The original Twilight Zone series is an excellent source of inspiration for filmmaking for multiple reasons. First, the series ran on a limited budget so they had to constantly focus on stories that could be filmed at a low cost. Screenwriters often let their imagination run wild without thinking about how easily and inexpensively someone could film their stories. By studying how The Twilight Zone creatively kept costs down, you can use those same techniques in your stories.
One episode, called “The Midnight Sun,” is about the world slowly heating up and wiping out everyone on the planet. Yet the entire story takes place solely within a single apartment. Even more amazingly, the minor special effects convincingly creates the illusion of an overheating world by showing us paintings melting and radio show announcers talking about the coming apocalypse.
However, what makes The Twilight Zone especially compelling decades later is how the better episodes are actually dramas. Rod Serling originally wrote thoughtful teleplays but got tired of constant corporate censorship of his ideas, such as an oven manufacturer objecting to a story about gas ovens used by the Nazis to cremate Jews during World War Two.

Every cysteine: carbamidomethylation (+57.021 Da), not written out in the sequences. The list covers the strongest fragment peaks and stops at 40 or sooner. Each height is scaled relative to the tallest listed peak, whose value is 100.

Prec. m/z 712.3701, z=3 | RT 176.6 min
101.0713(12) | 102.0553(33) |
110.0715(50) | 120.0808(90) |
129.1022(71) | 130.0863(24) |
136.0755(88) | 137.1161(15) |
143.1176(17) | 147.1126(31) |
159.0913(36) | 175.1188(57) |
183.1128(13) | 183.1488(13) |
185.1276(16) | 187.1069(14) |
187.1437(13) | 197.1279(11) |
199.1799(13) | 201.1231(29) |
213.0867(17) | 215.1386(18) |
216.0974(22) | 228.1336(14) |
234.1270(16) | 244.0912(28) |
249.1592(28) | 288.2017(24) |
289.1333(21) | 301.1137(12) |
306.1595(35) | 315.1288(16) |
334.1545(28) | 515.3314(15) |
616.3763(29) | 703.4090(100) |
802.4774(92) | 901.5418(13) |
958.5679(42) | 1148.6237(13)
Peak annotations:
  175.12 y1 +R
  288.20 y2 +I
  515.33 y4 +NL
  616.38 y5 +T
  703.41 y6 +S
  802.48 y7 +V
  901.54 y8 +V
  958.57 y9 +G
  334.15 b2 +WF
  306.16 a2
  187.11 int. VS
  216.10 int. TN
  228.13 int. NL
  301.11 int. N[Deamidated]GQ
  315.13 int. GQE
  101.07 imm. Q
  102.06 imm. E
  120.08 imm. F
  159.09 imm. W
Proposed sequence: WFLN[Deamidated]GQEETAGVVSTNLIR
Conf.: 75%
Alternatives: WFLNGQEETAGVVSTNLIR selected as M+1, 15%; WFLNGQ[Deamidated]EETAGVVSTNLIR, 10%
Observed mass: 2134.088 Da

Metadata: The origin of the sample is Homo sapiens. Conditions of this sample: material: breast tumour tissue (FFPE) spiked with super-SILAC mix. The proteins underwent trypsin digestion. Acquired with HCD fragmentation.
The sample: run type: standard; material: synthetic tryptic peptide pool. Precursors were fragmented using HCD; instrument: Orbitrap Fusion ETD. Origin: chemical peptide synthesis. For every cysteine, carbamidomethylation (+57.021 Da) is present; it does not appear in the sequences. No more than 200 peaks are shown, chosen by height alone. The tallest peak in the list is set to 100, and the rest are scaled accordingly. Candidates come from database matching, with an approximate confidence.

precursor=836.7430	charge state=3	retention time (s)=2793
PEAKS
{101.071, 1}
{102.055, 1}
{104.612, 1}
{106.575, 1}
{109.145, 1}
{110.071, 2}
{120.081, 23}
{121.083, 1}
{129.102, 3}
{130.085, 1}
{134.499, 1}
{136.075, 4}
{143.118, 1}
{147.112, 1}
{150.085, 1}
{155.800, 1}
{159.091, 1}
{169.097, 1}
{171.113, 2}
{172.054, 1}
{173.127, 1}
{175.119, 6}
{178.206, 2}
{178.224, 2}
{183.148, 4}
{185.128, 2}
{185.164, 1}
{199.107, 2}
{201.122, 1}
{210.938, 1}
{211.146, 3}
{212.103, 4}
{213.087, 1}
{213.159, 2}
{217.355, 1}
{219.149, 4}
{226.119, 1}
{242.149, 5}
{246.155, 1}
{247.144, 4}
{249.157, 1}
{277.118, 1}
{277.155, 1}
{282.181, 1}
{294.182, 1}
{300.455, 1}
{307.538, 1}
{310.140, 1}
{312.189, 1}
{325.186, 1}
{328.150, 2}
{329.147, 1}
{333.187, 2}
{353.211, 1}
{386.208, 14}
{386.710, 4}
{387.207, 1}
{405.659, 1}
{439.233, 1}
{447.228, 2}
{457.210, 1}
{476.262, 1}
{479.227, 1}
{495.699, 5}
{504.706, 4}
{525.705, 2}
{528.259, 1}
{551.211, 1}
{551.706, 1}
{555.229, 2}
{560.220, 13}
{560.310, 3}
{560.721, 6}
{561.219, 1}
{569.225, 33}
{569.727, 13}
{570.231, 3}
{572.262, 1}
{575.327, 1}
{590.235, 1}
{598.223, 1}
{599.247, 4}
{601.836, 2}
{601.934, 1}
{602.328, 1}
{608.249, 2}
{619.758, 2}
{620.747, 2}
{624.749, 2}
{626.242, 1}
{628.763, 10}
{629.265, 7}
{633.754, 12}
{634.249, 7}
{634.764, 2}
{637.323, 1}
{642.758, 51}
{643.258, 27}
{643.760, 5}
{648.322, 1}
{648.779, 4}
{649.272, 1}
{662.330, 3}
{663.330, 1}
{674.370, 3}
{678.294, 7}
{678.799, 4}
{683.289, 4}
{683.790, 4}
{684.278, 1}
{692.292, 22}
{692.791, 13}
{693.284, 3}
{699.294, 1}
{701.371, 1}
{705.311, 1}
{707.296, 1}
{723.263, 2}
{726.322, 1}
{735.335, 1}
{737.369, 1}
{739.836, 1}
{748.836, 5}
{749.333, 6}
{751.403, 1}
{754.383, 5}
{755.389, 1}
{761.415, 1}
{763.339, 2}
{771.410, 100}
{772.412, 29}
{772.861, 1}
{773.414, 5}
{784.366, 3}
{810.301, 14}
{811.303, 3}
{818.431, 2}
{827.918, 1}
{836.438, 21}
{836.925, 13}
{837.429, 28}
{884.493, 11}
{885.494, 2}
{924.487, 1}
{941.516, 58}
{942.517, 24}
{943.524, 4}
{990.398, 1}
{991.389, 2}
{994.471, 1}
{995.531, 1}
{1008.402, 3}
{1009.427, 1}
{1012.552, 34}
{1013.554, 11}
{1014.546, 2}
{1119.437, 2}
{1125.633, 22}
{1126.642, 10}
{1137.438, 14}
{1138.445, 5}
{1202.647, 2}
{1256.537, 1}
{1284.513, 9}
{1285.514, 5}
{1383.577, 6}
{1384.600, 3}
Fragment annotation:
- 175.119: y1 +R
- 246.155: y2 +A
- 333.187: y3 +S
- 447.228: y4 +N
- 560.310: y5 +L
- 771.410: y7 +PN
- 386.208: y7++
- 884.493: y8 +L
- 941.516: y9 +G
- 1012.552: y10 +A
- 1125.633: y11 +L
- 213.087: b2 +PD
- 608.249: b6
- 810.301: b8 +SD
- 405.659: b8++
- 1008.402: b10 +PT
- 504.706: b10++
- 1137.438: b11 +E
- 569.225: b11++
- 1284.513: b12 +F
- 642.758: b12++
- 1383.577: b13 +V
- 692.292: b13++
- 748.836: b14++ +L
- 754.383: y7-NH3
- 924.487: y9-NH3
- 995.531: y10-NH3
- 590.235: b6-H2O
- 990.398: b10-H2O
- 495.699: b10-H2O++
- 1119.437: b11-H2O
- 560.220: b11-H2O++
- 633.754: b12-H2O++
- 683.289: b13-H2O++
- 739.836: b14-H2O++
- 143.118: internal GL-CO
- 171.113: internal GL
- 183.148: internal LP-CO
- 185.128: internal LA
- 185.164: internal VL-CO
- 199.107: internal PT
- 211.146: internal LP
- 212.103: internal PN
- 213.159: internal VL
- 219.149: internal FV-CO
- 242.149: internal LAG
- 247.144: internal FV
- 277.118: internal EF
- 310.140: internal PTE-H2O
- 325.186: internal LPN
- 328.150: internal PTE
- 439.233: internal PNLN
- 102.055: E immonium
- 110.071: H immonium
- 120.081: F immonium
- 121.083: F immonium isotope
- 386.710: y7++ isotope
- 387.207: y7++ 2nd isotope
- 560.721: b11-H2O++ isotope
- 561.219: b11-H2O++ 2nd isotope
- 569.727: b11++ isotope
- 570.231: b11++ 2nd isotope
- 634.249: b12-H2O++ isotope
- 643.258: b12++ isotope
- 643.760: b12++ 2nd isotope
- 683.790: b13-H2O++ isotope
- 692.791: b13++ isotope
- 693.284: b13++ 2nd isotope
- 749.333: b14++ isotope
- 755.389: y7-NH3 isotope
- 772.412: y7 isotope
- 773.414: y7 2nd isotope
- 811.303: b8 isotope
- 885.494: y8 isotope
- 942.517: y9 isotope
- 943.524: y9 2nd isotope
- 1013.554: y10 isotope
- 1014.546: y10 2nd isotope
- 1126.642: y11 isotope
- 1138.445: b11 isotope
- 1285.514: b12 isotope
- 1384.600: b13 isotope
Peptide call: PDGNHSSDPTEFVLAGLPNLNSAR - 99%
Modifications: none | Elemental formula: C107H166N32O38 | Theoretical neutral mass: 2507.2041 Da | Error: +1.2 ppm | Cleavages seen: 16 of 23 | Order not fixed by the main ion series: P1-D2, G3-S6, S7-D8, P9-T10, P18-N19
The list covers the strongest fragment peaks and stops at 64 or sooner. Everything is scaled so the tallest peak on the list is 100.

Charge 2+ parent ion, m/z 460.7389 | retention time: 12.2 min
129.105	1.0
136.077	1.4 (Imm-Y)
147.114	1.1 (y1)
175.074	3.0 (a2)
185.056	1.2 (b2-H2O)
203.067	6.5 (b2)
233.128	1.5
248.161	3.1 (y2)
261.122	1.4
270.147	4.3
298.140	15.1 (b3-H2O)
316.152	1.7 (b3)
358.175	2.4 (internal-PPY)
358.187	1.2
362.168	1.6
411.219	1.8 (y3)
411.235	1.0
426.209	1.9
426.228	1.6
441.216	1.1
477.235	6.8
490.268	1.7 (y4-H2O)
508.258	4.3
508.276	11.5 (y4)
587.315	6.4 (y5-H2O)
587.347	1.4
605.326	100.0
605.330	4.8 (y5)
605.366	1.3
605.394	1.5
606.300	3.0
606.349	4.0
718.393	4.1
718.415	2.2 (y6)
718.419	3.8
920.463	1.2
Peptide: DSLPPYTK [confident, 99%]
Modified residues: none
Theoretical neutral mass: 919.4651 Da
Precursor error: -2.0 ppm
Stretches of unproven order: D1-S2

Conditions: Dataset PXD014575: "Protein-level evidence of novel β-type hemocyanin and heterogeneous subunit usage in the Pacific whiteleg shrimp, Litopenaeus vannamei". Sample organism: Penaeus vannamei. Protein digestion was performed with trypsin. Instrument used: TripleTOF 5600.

To get around this censorship, Rod Serling wrote dramatic teleplays with a supernatural or science fiction setting. By creating thoughtful commentaries about common issues, Rod Serling and the other Twilight Zone writers created stories that are still entertaining and intriguing decades later.
When writing your own screenplays, focus on a universal idea and don’t get caught up in mindless explosions, special effects, or decorative settings that fail to support the overall story. If The Twilight Zone could create simple stories on a low budget that still retain their appeal decades later, you can apply those same principles to your screenplays as well.